My son died seven years ago today after fighting hard for eight days of life to stay alive. To most of us, eight days is something we cannot wait to pass — like when we are waiting for a vacation or a holiday. For us, those eight days were his entire lifetime.
Sparky was very fragile and premature after being born at only 23 weeks. I do wonder sometimes what his quality of life would be like had he lived. Would he have cerebral palsy? Blindness? Major brain or heart problems? We would love him just the same, of course, but his chances of living a perfectly healthy life reduced dramatically when he was born on March 4 instead of his due date which was June 30.
Your last day was a pretty sad day. Your dad and I stayed the night at the NICU in a little room that was used for families to stay overnight in case of emergencies. Your health was already going downhill the night before and they cautioned us not to leave. You had developed some serious infections and your body had started to shut down. Everything is a major blur, but I know for sure that I asked your doctor if that day was “the day’ and he gave me a quiet nod. They switched you into “comfort care” and somehow relatives came from the other side of the state. It was a Monday. I knew I hated Mondays for some reason.
Time stands still when something like this happens and it speeds up at the same time. They put a little quilted partition around your area so that we could grieve and say our goodbyes without feeling like the other families were staring at us… or maybe it was so they couldn’t see the horror in our eyes…? After a little time, they had all of us go to a little room where cookies and coffee and pop were waiting and a photographer had shown up to take pictures of our goodbyes. Everyone kept looking at me. I think they pitied me but I think they were also taking cues from me to make sure they were not being too emotional for my sake.
I remember these little details because they are part of my life with you. They are all I have left.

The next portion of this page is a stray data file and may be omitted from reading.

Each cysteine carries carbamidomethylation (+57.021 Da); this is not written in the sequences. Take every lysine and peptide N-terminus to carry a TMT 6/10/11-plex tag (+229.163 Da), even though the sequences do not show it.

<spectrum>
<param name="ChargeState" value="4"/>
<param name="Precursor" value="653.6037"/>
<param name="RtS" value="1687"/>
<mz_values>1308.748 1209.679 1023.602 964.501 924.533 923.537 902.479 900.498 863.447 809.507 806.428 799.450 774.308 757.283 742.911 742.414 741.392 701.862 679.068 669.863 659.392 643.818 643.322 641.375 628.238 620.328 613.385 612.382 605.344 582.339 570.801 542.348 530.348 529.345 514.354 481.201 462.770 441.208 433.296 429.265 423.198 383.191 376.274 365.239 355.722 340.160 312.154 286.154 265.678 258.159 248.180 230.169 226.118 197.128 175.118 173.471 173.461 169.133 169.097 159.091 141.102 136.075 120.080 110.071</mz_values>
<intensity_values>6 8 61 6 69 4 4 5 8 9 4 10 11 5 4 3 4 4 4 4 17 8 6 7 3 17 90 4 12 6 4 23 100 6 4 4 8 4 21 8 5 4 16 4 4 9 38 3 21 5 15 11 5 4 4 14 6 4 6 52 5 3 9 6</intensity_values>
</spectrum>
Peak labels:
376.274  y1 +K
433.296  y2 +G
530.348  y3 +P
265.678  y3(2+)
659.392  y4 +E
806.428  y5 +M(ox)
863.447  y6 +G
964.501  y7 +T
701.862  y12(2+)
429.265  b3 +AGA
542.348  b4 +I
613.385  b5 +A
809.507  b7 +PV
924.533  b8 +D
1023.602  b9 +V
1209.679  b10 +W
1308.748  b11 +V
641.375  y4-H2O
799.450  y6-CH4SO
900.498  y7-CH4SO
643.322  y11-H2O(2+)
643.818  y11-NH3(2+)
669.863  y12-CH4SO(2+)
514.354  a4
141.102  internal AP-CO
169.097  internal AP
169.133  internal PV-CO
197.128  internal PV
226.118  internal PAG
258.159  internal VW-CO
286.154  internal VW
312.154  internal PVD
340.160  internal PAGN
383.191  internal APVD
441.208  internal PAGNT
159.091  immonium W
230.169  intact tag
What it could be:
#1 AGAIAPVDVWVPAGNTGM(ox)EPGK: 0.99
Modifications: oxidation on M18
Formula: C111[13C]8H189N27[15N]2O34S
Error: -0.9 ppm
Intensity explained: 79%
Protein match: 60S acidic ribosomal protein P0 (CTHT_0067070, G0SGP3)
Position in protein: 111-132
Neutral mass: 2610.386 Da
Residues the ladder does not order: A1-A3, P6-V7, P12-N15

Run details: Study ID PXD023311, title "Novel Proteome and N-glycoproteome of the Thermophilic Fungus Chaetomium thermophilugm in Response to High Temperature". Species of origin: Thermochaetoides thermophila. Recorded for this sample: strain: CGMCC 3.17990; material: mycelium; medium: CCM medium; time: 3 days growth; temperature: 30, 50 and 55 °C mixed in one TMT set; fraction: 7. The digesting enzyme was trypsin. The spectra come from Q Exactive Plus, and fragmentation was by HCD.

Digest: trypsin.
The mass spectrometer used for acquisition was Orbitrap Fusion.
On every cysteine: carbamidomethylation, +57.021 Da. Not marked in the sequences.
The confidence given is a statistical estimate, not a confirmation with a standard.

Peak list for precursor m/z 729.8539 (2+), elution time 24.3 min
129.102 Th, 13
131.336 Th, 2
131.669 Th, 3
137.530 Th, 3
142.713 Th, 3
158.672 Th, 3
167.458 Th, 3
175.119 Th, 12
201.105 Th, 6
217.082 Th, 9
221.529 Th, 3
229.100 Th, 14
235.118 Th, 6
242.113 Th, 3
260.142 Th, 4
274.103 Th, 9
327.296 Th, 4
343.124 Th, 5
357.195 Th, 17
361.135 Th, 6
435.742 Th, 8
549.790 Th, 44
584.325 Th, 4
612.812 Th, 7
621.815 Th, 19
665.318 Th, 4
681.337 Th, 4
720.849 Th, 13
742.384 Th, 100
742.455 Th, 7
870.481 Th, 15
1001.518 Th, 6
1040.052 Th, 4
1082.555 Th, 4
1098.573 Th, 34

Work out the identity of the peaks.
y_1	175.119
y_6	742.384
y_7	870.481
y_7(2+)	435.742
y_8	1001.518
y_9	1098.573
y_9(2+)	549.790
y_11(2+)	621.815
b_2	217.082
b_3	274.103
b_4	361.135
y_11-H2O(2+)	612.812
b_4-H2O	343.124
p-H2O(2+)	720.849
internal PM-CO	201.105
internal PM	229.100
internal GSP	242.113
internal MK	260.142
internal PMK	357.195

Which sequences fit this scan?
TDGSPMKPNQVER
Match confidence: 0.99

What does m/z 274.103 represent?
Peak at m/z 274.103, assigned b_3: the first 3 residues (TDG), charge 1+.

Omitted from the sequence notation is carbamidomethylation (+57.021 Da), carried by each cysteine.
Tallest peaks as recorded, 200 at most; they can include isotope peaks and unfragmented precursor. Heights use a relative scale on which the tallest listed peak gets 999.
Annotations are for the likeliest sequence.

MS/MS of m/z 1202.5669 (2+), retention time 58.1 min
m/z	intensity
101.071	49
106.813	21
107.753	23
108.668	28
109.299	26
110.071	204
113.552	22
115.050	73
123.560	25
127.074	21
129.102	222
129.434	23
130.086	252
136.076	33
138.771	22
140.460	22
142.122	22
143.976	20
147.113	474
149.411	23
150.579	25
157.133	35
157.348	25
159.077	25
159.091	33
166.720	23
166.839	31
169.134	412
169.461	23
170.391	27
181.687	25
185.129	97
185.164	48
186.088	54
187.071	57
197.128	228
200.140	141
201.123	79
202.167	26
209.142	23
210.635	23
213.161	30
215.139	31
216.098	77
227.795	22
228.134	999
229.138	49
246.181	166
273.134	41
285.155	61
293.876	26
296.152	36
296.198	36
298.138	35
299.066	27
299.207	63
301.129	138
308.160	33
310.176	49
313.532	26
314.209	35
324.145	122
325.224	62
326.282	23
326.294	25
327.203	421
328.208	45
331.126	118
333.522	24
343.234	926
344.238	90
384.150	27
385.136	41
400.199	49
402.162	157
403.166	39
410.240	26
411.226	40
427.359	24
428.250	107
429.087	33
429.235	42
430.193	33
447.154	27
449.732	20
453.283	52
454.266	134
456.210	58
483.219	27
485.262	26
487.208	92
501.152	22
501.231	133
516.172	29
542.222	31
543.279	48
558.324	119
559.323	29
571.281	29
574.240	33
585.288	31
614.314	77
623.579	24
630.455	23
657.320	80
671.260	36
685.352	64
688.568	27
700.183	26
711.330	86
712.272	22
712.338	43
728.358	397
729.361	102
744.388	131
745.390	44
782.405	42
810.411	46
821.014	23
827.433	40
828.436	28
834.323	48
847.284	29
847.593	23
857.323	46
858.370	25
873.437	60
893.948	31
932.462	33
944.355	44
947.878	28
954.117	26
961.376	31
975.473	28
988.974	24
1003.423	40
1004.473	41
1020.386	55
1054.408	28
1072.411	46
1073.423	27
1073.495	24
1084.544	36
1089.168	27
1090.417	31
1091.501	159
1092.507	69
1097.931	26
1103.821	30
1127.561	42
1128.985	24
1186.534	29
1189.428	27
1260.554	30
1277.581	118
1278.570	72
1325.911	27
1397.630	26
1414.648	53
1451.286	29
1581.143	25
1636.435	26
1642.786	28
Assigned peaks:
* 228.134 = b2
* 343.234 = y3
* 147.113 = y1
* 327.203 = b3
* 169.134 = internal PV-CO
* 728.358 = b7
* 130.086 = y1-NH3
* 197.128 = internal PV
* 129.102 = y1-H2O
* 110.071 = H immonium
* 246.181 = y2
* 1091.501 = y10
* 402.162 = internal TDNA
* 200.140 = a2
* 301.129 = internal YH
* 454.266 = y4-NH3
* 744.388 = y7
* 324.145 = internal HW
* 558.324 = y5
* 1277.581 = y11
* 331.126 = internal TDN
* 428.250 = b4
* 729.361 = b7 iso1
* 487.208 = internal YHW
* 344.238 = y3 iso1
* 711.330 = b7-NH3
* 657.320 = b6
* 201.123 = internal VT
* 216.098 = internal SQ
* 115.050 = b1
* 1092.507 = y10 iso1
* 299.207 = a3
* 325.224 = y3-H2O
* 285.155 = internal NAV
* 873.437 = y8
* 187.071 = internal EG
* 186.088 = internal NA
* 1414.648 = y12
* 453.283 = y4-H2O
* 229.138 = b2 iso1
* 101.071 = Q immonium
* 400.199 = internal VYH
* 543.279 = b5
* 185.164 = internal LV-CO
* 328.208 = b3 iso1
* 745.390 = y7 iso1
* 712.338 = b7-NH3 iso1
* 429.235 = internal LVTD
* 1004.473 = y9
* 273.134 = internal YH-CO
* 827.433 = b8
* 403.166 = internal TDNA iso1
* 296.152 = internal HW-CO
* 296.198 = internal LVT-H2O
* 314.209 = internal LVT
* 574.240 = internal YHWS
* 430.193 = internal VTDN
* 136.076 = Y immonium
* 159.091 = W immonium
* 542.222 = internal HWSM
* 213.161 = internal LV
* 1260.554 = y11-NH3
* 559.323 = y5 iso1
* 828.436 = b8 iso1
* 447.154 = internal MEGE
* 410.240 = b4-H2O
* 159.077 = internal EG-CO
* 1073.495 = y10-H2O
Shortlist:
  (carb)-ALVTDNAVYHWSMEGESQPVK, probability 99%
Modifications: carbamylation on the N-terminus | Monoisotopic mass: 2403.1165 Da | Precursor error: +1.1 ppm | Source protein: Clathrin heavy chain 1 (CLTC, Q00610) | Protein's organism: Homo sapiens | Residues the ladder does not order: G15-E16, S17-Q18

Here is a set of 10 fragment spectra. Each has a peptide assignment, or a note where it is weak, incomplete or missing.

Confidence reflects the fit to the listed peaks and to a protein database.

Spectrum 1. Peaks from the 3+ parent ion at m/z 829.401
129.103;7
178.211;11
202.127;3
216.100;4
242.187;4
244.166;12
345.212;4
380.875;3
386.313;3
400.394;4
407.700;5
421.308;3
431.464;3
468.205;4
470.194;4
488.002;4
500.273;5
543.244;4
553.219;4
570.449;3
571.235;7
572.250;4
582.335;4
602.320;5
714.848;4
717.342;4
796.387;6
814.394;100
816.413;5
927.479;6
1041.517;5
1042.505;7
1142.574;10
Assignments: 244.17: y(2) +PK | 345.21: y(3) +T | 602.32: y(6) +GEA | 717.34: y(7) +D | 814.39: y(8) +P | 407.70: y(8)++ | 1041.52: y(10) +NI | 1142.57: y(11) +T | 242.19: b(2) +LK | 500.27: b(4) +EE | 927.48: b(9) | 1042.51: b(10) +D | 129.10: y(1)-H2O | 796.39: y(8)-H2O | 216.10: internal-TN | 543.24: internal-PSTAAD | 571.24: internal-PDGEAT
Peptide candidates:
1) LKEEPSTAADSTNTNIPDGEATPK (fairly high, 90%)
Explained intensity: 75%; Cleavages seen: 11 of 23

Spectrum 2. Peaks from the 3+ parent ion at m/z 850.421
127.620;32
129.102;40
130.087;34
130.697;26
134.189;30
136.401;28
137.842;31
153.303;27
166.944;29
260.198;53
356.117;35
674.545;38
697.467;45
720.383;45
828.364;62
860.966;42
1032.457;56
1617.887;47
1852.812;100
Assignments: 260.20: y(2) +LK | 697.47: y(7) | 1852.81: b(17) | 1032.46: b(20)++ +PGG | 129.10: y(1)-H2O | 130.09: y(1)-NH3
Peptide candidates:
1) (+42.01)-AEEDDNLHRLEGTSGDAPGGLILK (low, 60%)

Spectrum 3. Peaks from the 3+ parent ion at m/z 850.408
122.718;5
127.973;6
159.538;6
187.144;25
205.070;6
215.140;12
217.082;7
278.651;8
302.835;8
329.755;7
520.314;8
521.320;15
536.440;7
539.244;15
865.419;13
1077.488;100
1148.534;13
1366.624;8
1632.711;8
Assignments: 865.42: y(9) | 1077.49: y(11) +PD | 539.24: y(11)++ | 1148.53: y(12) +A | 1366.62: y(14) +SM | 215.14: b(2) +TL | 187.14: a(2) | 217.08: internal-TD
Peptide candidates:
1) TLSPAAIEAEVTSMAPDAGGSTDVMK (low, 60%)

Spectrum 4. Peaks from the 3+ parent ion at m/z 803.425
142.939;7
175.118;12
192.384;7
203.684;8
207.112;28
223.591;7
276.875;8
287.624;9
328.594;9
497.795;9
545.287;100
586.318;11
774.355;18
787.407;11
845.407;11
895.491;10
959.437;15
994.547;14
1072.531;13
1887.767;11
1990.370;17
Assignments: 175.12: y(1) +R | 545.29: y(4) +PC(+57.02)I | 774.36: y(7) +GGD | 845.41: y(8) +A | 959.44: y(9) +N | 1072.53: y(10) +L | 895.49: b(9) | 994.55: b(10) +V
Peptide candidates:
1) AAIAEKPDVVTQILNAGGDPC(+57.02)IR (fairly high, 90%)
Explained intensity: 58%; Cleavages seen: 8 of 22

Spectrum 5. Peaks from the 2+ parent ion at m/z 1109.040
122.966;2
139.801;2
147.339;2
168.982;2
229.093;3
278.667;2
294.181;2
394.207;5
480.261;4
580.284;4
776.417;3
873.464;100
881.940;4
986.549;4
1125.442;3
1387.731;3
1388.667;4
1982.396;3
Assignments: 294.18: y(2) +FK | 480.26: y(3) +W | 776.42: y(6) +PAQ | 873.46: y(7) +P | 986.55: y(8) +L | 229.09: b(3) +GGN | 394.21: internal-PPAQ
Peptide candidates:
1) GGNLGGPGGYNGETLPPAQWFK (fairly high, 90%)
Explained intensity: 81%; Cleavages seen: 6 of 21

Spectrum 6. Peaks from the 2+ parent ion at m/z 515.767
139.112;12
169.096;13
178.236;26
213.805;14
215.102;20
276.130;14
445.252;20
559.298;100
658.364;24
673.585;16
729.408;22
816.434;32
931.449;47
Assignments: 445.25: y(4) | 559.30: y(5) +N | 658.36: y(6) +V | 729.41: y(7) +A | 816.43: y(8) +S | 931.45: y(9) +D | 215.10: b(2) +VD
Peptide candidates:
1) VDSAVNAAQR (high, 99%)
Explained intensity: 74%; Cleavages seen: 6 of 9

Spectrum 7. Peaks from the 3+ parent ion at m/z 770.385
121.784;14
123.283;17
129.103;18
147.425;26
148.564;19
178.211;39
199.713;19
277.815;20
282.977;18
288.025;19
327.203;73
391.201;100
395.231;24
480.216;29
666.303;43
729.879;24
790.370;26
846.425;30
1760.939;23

I don’t know how much more detail is important here. We had a funeral back in Detroit and then we had a memorial here at home in Grand Haven in the family center of the local Catholic church. Yes yes, I know mommy is not Catholic anymore, but she did have you baptized by a Sister who Nunya knows. And, to be honest, I find the church comforting. I may not believe in the religion anymore, but I do believe in paying attention to how things and people and places make me feel.
Something I don’t think I have share before is that when we came home a swan had died out on the bayou behind the house. It was intact but frozen to the ice. There didn’t seem to be any outward signs of trauma, but it was hard to tell since it was a little far down the hill. Anyway, for a few days there were all sorts of swans and ducks and geese who came to visit this swan. I don’t know if they were protecting it from predators or if they were joining in grief, but it was a really poignant, beautiful site.
Anyway, you had a beautiful funeral and so many lovely friends and family came to both of your services. I don’t remember what was said to me, but I remember how it made me feel. I felt loved. These people barely knew you, but they knew us and they knew how desperately we wanted you to live and grow strong and become a big boy. Like the swans, all we needed was for some kind-hearted souls to come and hold us up for a little while. And I remember that they did. And I think I was beginning to realize how important that is in the grief process.
Some of the strongest women in my life are other baby loss mamas. They hold me up, they support me, they come to my side if there is ever a time when I am in need. Just like the fiercely protective swans. Today I looked up the wikipedia about swans and it says that the word comes from the Indo-European root of “to sound or to sing.” I know so many amazing women who are sounding and singing for their lost babies all around the world doing some wonderful things. I do what I can do. I guess I am a permanent fixture around some people’s virtual nests. Just holding them up. Just smiling or hugging if they need it.
Thank you for helping me be a swan and for helping me to look at life through such different eyes.
People will forget what you said
People will forget what you did
But people will never forget how you made them feel.
~ Maya Angelou